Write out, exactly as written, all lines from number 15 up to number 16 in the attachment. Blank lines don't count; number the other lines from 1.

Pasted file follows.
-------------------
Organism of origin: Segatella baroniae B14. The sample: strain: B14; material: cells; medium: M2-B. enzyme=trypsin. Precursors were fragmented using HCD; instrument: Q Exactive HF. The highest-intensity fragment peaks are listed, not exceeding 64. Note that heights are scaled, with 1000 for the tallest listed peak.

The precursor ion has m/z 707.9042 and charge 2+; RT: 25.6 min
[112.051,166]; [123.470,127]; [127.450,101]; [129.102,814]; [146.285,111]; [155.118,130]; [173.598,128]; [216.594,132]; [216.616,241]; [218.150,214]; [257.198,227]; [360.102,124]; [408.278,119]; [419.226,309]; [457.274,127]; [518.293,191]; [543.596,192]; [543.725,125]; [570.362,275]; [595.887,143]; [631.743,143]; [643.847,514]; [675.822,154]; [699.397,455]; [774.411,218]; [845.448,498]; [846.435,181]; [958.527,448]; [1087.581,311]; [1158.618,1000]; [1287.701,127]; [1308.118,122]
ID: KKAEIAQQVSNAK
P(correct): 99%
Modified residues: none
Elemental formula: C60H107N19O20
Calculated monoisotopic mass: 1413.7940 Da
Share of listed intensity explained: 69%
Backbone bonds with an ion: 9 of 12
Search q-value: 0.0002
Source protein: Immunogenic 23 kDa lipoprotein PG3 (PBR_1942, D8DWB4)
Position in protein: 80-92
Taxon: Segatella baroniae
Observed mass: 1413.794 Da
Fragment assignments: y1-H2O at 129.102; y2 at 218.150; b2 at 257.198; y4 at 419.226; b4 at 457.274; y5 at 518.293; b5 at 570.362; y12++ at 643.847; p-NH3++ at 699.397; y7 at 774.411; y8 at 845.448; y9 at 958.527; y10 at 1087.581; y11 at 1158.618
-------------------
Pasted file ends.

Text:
Observed mass: 1413.794 Da
Fragment assignments: y1-H2O at 129.102; y2 at 218.150; b2 at 257.198; y4 at 419.226; b4 at 457.274; y5 at 518.293; b5 at 570.362; y12++ at 643.847; p-NH3++ at 699.397; y7 at 774.411; y8 at 845.448; y9 at 958.527; y10 at 1087.581; y11 at 1158.618